DENVER (AP) — Colorado voters became the first in the nation to reject a ban on state affirmative action programs, narrowly defeating a measure that California businessman Ward Connerly has helped pass in four other states.

But with so many factors in play this historic election, it’s not clear whether Colorado’s vote is a turning point for such measures or an anomaly.

“More than anything else, more than anything, it was the tendency to just vote no,” Connerly said, blaming a complicated state ballot and the groundswell of support for Barack Obama, the nation’s first black president-elect.

By 51 percent to 49 percent, Coloradans rejected a proposed constitutional ban on considering race or gender in state hiring, contracting and college admissions. The Election Night tally showed voters about evenly divided, and The Associated Press didn’t declare a winner until Friday, when more votes had been counted.

In neighboring Nebraska, 58 percent of voters approved an affirmative action ban this week. Despite a legal challenge by opponents there, Nebraska college and municipal officials are already examining their programs to see if they violate the new ban.

Initially, it looked as though Colorado would follow the lead of California, Michigan and Washington in banning affirmative action. Polls showed the measure had support among Republicans and Democrats and men and women.

It was one of 14 measures Colorado voters faced on the nation’s longest ballot. Voters rejected most of them, including a proposal that could have led to shorter ballots.

Opponents said the affirmative action proposal — with language focused on ending discrimination and without a mention of affirmative action — was deceptive, and they launched a door-to-door campaign telling voters that it could end such programs as science camps for girls.

Criticizing Connerly as a “carpetbagger,” they ran radio ads in English and Spanish against the amendment with contributions from software entrepreneur Tim Gill and from Jared Polis, an Internet businessman who was elected a Democratic congressman Tuesday.

Gov. Bill Ritter, Denver Mayor John Hickenlooper and three Division I basketball coaches also spoke out against it.

“We’ve done something everybody was telling us was impossible,” said Melissa Hart, a University of Colorado law professor who led the opposition.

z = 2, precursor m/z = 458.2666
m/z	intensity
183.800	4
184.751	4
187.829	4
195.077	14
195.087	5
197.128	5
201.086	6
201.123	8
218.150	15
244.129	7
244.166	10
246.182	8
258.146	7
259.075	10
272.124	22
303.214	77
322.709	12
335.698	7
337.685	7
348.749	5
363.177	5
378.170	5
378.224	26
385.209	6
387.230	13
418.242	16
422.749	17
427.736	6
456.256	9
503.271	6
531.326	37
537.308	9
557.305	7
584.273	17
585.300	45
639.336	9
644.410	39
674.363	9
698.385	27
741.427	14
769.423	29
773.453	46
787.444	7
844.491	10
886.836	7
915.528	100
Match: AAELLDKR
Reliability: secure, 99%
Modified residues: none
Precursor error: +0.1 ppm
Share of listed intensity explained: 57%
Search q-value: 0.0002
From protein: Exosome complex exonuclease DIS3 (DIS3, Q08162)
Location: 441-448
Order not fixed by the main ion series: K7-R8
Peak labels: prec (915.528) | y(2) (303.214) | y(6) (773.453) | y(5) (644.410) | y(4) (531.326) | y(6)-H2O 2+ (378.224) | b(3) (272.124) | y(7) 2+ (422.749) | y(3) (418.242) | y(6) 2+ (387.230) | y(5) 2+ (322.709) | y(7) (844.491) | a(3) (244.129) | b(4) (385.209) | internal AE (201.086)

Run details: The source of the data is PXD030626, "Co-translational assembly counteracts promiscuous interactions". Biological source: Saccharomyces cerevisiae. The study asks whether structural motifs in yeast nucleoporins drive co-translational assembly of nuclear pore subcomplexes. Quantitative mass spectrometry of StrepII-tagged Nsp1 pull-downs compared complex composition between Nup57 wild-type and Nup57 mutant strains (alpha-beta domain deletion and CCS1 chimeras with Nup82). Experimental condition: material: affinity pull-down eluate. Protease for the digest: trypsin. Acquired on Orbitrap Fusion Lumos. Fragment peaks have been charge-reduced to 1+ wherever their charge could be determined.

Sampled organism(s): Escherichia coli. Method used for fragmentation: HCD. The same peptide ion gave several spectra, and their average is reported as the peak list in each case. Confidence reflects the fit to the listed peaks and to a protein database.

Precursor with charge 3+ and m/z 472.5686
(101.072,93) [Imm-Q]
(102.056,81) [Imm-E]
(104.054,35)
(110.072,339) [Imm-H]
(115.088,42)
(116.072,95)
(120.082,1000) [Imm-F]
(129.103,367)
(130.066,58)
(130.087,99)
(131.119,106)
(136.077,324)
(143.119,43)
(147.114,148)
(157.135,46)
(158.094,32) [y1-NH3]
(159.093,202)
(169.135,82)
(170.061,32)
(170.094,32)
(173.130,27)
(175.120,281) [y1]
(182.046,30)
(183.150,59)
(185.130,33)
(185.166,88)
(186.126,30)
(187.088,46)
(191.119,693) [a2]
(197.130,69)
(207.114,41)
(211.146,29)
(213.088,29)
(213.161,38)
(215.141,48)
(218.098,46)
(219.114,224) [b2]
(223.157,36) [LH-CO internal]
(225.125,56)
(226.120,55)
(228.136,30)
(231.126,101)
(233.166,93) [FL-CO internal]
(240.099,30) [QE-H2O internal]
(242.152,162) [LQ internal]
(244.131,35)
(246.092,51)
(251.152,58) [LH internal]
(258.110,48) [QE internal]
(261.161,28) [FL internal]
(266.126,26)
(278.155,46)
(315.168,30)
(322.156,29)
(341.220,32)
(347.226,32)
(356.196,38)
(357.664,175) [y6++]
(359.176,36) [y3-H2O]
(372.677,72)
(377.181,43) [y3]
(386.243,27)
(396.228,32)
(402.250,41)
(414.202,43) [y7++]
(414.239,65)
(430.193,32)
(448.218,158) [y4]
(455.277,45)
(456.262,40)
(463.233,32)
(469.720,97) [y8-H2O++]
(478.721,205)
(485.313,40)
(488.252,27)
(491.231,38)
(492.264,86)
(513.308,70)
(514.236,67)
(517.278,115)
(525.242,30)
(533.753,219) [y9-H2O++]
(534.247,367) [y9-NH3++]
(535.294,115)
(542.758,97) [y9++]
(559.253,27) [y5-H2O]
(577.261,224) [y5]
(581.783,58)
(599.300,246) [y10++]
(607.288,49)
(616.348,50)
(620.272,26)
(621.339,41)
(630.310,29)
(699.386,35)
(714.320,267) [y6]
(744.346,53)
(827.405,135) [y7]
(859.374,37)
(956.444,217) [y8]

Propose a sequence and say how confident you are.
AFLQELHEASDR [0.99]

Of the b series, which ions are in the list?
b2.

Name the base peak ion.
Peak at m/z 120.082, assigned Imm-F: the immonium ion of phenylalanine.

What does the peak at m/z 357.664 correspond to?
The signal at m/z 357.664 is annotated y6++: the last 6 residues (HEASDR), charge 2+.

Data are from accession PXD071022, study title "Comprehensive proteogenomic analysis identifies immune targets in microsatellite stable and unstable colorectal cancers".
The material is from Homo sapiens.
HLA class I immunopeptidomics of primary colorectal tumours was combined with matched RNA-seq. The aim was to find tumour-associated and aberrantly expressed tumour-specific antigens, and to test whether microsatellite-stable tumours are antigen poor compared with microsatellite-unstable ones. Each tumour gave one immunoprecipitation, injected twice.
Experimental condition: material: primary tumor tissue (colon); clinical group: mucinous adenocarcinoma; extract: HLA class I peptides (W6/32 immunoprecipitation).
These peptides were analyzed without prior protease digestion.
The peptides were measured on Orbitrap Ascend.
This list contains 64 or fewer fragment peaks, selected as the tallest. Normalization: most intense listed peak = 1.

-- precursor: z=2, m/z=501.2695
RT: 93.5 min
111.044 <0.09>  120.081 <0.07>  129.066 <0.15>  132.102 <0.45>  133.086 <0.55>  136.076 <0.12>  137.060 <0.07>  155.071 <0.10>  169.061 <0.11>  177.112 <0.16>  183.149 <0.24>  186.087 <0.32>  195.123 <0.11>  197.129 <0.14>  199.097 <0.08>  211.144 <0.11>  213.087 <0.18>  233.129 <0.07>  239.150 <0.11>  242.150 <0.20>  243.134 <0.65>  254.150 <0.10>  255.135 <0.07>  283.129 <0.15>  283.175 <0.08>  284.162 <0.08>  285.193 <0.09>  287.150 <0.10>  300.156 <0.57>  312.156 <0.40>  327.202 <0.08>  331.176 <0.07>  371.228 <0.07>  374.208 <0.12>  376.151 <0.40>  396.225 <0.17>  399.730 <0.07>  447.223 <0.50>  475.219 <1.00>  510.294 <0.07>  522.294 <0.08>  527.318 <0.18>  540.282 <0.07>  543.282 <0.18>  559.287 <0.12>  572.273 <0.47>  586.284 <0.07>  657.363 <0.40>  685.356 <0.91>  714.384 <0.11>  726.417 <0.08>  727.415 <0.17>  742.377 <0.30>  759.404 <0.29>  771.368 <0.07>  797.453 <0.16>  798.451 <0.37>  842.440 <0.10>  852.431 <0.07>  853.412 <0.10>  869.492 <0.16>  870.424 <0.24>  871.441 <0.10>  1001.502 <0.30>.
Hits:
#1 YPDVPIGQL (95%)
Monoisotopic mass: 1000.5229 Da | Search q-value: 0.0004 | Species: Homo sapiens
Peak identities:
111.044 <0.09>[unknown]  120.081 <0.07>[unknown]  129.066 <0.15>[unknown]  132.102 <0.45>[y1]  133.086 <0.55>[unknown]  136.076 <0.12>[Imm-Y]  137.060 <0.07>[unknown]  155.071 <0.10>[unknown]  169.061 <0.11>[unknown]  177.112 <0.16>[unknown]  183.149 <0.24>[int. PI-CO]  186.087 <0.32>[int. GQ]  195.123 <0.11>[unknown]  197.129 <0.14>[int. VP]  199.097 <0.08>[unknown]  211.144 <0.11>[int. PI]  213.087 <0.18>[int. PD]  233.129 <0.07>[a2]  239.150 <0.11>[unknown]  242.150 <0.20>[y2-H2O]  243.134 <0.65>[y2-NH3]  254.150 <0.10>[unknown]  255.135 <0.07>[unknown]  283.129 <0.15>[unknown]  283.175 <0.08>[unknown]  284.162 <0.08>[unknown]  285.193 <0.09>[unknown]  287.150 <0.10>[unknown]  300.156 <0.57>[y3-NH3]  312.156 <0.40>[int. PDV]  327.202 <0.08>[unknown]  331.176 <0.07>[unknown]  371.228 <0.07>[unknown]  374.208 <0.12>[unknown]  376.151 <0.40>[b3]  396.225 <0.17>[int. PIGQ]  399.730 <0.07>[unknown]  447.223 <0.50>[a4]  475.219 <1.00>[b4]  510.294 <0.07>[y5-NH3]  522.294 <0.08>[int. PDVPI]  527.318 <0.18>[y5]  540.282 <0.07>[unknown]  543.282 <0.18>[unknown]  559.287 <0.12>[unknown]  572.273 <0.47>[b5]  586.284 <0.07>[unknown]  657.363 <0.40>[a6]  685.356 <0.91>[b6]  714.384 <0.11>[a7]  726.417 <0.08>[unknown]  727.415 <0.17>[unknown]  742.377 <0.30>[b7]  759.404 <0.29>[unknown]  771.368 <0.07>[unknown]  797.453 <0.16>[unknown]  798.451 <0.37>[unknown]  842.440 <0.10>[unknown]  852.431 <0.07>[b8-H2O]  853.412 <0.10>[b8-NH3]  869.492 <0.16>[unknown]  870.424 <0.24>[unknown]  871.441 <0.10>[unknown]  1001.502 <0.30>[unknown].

Connerly originally envisioned a “Super Tuesday for Equal Rights” this year featuring proposed bans in five states. In the future, he said, he’ll try to back campaigns in just two states at a time, and he didn’t rule out another try in Colorado.

Mark Long, an assistant professor of public affairs at the University of Washington who has tracked the state bans, thinks the big show of support for Barack Obama in Colorado helped tilt the state against the ban.

Long said other states could still pass bans, and he expects more lawsuits challenging the use of race as a factor in college admissions, which the U.S. Supreme Court has already limited.

Connerly points to Obama’s election as proof it’s time to end affirmative action.

“I applaud the American people that they made that judgment, apparently free and unencumbered by any biases based on his skin color, and the same thing ought to apply to ordinary people when they apply for a job, bid on a contract or seek college admissions,” said Connerly, who is black.

Anurima Bhargava, director of education practice at the NAACP Legal Defense Fund, disagreed. She said there won’t be equal opportunity for minority students until their schools are improved and high school graduation rates are raised.

“Change is possible and change will hopefully come, but it hasn’t arrived at the election of Barack Obama,” Bhargava said.

The president-elect has criticized Connerly’s ballot measures as divisive and has said that affirmative action addresses hardships minorities face. But he also has said such programs should be extended to low-income whites and should exclude “privileged” minorities, like his two daughters.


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